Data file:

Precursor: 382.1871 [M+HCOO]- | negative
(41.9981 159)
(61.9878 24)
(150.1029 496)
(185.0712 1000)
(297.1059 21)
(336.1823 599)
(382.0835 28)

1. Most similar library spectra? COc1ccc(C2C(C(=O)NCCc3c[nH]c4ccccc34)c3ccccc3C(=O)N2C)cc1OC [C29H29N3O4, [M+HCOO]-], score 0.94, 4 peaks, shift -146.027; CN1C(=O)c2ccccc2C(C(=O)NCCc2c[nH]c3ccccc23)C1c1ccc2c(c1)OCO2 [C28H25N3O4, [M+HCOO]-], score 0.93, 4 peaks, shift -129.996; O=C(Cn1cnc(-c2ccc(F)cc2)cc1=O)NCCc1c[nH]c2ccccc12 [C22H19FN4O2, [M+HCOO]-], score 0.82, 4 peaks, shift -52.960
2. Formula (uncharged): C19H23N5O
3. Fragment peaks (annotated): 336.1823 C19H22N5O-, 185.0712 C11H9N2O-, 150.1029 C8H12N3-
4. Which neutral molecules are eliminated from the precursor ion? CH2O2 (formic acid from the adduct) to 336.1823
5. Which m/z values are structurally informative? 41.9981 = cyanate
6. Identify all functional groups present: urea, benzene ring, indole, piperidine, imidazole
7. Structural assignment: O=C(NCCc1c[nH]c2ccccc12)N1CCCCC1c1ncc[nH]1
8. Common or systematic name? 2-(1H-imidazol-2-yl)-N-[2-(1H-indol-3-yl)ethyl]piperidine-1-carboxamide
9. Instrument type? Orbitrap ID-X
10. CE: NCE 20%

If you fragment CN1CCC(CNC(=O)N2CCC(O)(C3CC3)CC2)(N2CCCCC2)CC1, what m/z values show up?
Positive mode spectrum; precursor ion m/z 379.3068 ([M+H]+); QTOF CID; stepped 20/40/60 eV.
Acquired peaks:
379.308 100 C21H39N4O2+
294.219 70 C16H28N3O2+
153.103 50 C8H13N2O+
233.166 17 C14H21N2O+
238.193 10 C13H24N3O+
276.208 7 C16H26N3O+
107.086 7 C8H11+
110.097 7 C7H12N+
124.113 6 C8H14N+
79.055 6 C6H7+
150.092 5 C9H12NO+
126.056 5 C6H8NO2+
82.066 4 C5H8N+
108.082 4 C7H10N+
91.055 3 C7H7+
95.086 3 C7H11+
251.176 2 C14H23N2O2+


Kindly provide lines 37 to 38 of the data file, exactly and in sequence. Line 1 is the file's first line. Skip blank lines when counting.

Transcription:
95.086 3 C7H11+
251.176 2 C14H23N2O2+